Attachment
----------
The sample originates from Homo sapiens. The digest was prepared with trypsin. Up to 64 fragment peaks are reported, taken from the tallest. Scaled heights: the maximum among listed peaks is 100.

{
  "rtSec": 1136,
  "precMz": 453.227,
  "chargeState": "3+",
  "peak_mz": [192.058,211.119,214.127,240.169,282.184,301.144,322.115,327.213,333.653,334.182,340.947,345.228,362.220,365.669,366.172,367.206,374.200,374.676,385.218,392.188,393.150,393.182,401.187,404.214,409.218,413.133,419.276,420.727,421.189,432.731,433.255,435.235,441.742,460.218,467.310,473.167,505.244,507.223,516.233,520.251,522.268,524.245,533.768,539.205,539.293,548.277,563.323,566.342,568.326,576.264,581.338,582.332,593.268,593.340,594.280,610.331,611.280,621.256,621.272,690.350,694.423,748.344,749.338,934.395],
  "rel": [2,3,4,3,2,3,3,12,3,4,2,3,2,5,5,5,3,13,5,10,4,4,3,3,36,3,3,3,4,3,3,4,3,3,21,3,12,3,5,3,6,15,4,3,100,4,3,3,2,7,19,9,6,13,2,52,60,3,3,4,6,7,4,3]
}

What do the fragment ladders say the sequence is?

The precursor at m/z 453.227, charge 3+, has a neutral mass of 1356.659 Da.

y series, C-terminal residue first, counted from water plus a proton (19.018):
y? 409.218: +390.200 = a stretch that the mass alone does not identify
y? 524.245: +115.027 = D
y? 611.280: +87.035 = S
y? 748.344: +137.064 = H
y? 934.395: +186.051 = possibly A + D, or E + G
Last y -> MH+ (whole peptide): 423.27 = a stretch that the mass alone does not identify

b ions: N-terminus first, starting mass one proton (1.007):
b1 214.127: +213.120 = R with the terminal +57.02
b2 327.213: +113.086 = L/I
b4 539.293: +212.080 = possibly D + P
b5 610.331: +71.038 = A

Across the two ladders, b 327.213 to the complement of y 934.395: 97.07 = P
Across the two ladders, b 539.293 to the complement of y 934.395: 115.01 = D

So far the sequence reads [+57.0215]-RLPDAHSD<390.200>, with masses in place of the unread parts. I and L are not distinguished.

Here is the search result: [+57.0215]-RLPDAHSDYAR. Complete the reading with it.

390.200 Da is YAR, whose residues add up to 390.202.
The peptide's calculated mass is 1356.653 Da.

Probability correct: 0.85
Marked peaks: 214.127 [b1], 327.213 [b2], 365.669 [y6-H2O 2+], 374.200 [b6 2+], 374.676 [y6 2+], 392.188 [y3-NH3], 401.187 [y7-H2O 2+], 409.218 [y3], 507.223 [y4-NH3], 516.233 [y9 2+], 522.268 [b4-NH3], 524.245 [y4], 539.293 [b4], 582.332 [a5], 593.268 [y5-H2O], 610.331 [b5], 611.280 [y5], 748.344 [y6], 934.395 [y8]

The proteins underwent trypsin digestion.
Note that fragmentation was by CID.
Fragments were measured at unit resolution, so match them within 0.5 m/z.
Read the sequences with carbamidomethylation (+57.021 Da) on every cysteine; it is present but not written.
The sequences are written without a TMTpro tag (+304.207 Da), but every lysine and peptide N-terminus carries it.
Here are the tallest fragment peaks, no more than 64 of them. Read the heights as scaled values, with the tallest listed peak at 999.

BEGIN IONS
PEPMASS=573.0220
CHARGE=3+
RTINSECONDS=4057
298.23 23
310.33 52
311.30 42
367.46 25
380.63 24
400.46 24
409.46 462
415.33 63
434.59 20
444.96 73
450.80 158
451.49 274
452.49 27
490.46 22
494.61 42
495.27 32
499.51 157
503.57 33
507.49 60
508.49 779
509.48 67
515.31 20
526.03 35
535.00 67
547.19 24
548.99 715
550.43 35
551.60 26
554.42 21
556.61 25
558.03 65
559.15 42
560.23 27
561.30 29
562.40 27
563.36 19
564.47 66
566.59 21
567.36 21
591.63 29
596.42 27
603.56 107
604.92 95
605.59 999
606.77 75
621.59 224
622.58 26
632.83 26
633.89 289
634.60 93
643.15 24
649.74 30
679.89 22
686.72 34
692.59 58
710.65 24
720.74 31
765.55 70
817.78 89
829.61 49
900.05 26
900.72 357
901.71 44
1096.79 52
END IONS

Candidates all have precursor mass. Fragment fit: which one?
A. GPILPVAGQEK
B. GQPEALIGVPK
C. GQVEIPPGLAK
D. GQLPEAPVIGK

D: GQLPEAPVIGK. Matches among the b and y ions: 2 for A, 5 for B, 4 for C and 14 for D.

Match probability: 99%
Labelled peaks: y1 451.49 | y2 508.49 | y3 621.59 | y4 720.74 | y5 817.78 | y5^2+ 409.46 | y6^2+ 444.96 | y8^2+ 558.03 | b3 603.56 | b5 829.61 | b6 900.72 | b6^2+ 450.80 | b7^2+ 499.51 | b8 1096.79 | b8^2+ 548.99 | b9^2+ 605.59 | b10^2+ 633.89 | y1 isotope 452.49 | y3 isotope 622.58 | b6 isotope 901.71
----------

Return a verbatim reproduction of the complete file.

The sample originates from Homo sapiens. The digest was prepared with trypsin. Up to 64 fragment peaks are reported, taken from the tallest. Scaled heights: the maximum among listed peaks is 100.

{
  "rtSec": 1136,
  "precMz": 453.227,
  "chargeState": "3+",
  "peak_mz": [192.058,211.119,214.127,240.169,282.184,301.144,322.115,327.213,333.653,334.182,340.947,345.228,362.220,365.669,366.172,367.206,374.200,374.676,385.218,392.188,393.150,393.182,401.187,404.214,409.218,413.133,419.276,420.727,421.189,432.731,433.255,435.235,441.742,460.218,467.310,473.167,505.244,507.223,516.233,520.251,522.268,524.245,533.768,539.205,539.293,548.277,563.323,566.342,568.326,576.264,581.338,582.332,593.268,593.340,594.280,610.331,611.280,621.256,621.272,690.350,694.423,748.344,749.338,934.395],
  "rel": [2,3,4,3,2,3,3,12,3,4,2,3,2,5,5,5,3,13,5,10,4,4,3,3,36,3,3,3,4,3,3,4,3,3,21,3,12,3,5,3,6,15,4,3,100,4,3,3,2,7,19,9,6,13,2,52,60,3,3,4,6,7,4,3]
}

What do the fragment ladders say the sequence is?

The precursor at m/z 453.227, charge 3+, has a neutral mass of 1356.659 Da.

y series, C-terminal residue first, counted from water plus a proton (19.018):
y? 409.218: +390.200 = a stretch that the mass alone does not identify
y? 524.245: +115.027 = D
y? 611.280: +87.035 = S
y? 748.344: +137.064 = H
y? 934.395: +186.051 = possibly A + D, or E + G
Last y -> MH+ (whole peptide): 423.27 = a stretch that the mass alone does not identify

b ions: N-terminus first, starting mass one proton (1.007):
b1 214.127: +213.120 = R with the terminal +57.02
b2 327.213: +113.086 = L/I
b4 539.293: +212.080 = possibly D + P
b5 610.331: +71.038 = A

Across the two ladders, b 327.213 to the complement of y 934.395: 97.07 = P
Across the two ladders, b 539.293 to the complement of y 934.395: 115.01 = D

So far the sequence reads [+57.0215]-RLPDAHSD<390.200>, with masses in place of the unread parts. I and L are not distinguished.

Here is the search result: [+57.0215]-RLPDAHSDYAR. Complete the reading with it.

390.200 Da is YAR, whose residues add up to 390.202.
The peptide's calculated mass is 1356.653 Da.

Probability correct: 0.85
Marked peaks: 214.127 [b1], 327.213 [b2], 365.669 [y6-H2O 2+], 374.200 [b6 2+], 374.676 [y6 2+], 392.188 [y3-NH3], 401.187 [y7-H2O 2+], 409.218 [y3], 507.223 [y4-NH3], 516.233 [y9 2+], 522.268 [b4-NH3], 524.245 [y4], 539.293 [b4], 582.332 [a5], 593.268 [y5-H2O], 610.331 [b5], 611.280 [y5], 748.344 [y6], 934.395 [y8]

The proteins underwent trypsin digestion.
Note that fragmentation was by CID.
Fragments were measured at unit resolution, so match them within 0.5 m/z.
Read the sequences with carbamidomethylation (+57.021 Da) on every cysteine; it is present but not written.
The sequences are written without a TMTpro tag (+304.207 Da), but every lysine and peptide N-terminus carries it.
Here are the tallest fragment peaks, no more than 64 of them. Read the heights as scaled values, with the tallest listed peak at 999.

BEGIN IONS
PEPMASS=573.0220
CHARGE=3+
RTINSECONDS=4057
298.23 23
310.33 52
311.30 42
367.46 25
380.63 24
400.46 24
409.46 462
415.33 63
434.59 20
444.96 73
450.80 158
451.49 274
452.49 27
490.46 22
494.61 42
495.27 32
499.51 157
503.57 33
507.49 60
508.49 779
509.48 67
515.31 20
526.03 35
535.00 67
547.19 24
548.99 715
550.43 35
551.60 26
554.42 21
556.61 25
558.03 65
559.15 42
560.23 27
561.30 29
562.40 27
563.36 19
564.47 66
566.59 21
567.36 21
591.63 29
596.42 27
603.56 107
604.92 95
605.59 999
606.77 75
621.59 224
622.58 26
632.83 26
633.89 289
634.60 93
643.15 24
649.74 30
679.89 22
686.72 34
692.59 58
710.65 24
720.74 31
765.55 70
817.78 89
829.61 49
900.05 26
900.72 357
901.71 44
1096.79 52
END IONS

Candidates all have precursor mass. Fragment fit: which one?
A. GPILPVAGQEK
B. GQPEALIGVPK
C. GQVEIPPGLAK
D. GQLPEAPVIGK

D: GQLPEAPVIGK. Matches among the b and y ions: 2 for A, 5 for B, 4 for C and 14 for D.

Match probability: 99%
Labelled peaks: y1 451.49 | y2 508.49 | y3 621.59 | y4 720.74 | y5 817.78 | y5^2+ 409.46 | y6^2+ 444.96 | y8^2+ 558.03 | b3 603.56 | b5 829.61 | b6 900.72 | b6^2+ 450.80 | b7^2+ 499.51 | b8 1096.79 | b8^2+ 548.99 | b9^2+ 605.59 | b10^2+ 633.89 | y1 isotope 452.49 | y3 isotope 622.58 | b6 isotope 901.71